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CRICK, Odile (1920-2007).  Portrait of Francis Crick, entitled "F. in The Green Door." Pencil on paper, 10 x 15 in., some fraying at edges, a little show-through from watercolor on reverse. Circa early 1950s.
CRICK, Odile (1920-2007). Portrait of Francis Crick, entitled "F. in The Green Door." Pencil on paper, 10 x 15 in., some fraying at edges, a little show-through from watercolor on reverse. Circa early 1950s.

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CRICK, Odile (1920-2007). Portrait of Francis Crick, entitled "F. in The Green Door." Pencil on paper, 10 x 15 in., some fraying at edges, a little show-through from watercolor on reverse. Circa early 1950s.

Francis Crick's wife Odile is best known for providing the drawing of the double helix which illustrated the first published announcement of the structure of DNA that appeared in Nature in April 1953. Born as Odile Speed in King's Lynn, Norfolk, she was an art student in Vienna when the Nazis occupied Austria in 1938. She joined the Women's Royal Naval Service (WRNS) as a lorry driver, but it was her skills speaking German that led to work as a code-breaker and translator at the Admiralty where she met Francis Crick in 1945. Following the war, she finished her art studies at St. Martin's in London.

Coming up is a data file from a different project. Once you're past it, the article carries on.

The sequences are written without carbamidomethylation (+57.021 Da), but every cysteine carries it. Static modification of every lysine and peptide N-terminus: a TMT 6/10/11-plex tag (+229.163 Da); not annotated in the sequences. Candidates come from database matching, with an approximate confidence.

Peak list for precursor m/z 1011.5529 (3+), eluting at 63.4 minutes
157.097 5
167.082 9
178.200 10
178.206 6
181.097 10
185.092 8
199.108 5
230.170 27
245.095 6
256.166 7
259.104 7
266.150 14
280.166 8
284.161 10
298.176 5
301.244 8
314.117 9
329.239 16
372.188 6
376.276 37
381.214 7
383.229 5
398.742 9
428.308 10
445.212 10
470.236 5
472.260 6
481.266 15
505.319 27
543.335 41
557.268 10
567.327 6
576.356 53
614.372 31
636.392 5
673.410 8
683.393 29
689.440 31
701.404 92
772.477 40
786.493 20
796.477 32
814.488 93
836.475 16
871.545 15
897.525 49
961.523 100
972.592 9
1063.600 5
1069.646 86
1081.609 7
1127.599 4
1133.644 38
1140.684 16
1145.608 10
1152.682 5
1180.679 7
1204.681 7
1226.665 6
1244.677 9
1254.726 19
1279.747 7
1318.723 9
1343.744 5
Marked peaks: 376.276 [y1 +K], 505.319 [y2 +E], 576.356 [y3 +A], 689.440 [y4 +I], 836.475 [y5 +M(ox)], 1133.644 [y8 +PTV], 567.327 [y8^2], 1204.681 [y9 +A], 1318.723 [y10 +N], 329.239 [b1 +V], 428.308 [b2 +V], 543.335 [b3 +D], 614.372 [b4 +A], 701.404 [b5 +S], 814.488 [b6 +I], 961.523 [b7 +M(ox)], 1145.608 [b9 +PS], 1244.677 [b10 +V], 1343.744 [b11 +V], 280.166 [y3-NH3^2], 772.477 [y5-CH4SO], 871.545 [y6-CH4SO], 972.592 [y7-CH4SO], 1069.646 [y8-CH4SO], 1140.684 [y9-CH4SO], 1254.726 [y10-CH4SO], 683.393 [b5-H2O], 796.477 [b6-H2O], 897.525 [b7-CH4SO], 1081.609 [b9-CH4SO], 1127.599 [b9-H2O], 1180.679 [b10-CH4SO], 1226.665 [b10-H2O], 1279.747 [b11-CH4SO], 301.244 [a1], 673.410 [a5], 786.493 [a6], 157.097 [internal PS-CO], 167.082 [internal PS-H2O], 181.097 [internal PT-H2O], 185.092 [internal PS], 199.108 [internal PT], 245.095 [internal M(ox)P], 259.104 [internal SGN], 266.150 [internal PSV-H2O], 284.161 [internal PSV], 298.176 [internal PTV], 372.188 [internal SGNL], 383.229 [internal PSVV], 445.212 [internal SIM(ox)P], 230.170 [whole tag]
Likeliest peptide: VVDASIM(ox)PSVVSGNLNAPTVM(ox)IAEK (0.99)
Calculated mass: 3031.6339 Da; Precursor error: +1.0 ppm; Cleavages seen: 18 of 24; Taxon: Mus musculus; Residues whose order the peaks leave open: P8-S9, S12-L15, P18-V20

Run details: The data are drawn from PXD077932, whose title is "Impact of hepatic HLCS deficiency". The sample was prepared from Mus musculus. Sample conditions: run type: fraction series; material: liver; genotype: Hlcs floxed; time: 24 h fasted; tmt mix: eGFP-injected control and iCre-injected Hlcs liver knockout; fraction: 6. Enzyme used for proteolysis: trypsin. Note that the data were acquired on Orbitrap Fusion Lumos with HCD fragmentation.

The Cricks married in 1949 and were living at 'The Green Door,' when Crick and Watson asked her to draw an illustration of the double helix for their paper on DNA for Nature in 1953. Her simple yet elegant drawing of the intertwining loops of the double-helix represents the base pairs of nucleic acids, twisted around a center line to show the axis of the helix. The sketch was reproduced widely in textbooks and scientific articles, and has become the symbol for molecular biology, and its aspirations to understand the secrets of life.

Several exhibitions have been held of Crick's paintings of curvaceous female nudes; some of her models included her husband's secretaries and au pairs for their children. After he became famous, the couple became known for their bohemian London parties at their home, the Golden Helix. The Cricks moved to California when her husband became a professor at the Salk Institute in the 1970s. She died in La Jolla, California in 2007, aged 86, three years after her husband. A memorial exhibition of her art was held in her honor at the Salk.

This drawing depicts her husband reclining with a book on their sofa at their tiny rented flat in Cambridge, called The Green Door, at number 19 Portugal Place. It is one of very few drawings or paintings she made of him. It dates from the period from when they were living there following their marriage in 1949 and during the time when Francis Crick had begun work at the Cavendish Laboratory.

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